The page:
President Abdel Fattah Al-Sisi stressed at the World Youth Forum held in Sharm El-Sheikh the necessity for waging “all-out war” on terrorism, and asserted that no country can confront this phenomenon on its own.
His comments came during a session titled “The current challenges to international peace and security” as part of the forum. Al-Sisi called for collective world policies to eliminate terrorism, which prompted Egypt to participate in international gatherings to combat and eliminate the Islamic State (ISIS).
He added that there is a need to develop a comprehensive concept to combat terrorism in all its forms, whether through fighting against terrorist groups, or social awareness campaigns.
On a different note, the Executive Director of the UN World Food Program (WFP), David Paisley, said that every five seconds one child dies from hunger, explaining that humanitarian conflicts, climate change, and terrorism have caused very high rates of hunger around the world.
During a session on the food security in Africa, Paisley asserted that without food security, countries do not have security at all.
Meanwhile, Director-General of the United Nations Food and Agriculture Organization, Qu Donyo, said that hunger rates are increasing around the world, mainly in Africa and the Middle East.
Donyo affirmed that Africa has the youngest population in the world, estimated at 1.6 billion young people under 35. This sort of population can enhance Africa’s future, and provide new opportunities.
Difficulties faced by families lead to deteriorating health rates among the youth and children, he said, adding that several countries in the region are concerned with their youth’s health. However, countries where problems and conflicts are widespread, such as Syria and Somalia, do not care about their youth.
In another session about militancy, Egypt’s Foreign Minister Sameh Shoukry argued that 2011 protests “contributed to the destabilisation of regional and international peace and security, and threatened the concept of the national state as a result of the change that was taking place in an unorganised manner and the failure of the state to fulfil its responsibilities.”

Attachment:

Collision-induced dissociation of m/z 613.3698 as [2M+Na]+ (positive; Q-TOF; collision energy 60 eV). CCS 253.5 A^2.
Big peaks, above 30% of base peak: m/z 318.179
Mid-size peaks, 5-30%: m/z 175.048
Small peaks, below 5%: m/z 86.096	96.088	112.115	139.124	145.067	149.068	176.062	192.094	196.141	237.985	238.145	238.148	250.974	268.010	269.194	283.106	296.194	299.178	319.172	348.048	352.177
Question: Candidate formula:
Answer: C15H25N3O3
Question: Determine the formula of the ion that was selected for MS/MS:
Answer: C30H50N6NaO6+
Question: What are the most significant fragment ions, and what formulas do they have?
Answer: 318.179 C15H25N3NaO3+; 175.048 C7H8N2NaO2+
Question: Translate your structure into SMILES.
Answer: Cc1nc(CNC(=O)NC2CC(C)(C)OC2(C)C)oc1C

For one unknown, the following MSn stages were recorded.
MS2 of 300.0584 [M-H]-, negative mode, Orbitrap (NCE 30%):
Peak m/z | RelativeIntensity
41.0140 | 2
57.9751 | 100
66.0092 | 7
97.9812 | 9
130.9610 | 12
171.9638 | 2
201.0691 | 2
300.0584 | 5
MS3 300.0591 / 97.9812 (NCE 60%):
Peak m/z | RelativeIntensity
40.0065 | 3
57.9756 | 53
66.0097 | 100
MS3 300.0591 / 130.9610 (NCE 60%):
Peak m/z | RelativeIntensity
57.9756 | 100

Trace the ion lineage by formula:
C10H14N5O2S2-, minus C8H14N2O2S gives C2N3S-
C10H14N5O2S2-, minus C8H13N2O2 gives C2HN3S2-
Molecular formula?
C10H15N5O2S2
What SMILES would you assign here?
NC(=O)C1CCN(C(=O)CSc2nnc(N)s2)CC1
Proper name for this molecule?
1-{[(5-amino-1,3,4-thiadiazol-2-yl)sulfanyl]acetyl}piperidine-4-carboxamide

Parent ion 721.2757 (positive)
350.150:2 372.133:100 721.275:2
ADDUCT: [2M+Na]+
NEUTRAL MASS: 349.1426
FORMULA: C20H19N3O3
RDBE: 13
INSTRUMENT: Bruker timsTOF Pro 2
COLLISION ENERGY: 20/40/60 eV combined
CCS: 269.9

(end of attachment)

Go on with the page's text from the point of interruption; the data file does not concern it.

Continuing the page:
Shoukry added that revolutions also “led to internal conflicts in Syria, Libya, and Yemen, regional polarisation and expansion of terrorist organisations that take advantage of these conditions.”
He added that they also had an impact on the Palestinian cause which “led to the attraction of young men and fighters and the exploitation of organisations by improper claims of the Islamic religion in addition to the use of social media in further recruiting fighters and young people.”
Shoukry pointed out that President Al-Sisi’s call before the United Nations General Assembly in 2014 for confronting terrorism and renewal of religious discourse had an impact on the region, as well as the president’s call for “developing a comprehensive approach to counter terrorism and extremism in all its forms and dry up their financing sources.”
Similarly, the Secretary General of the Organization of Islamic Cooperation (OIC), Yousef Al-Othaimeen, said the forum reflects the interest of the political leadership in Egypt in addressing issues facing today’s youth, stressing that Egypt is an important country for this organisation.
He added that terrorism is “the plague of the age and is a complex phenomenon linked to politics, economy, and security,” noting that the OIC has a clear position against terrorism and extremism.”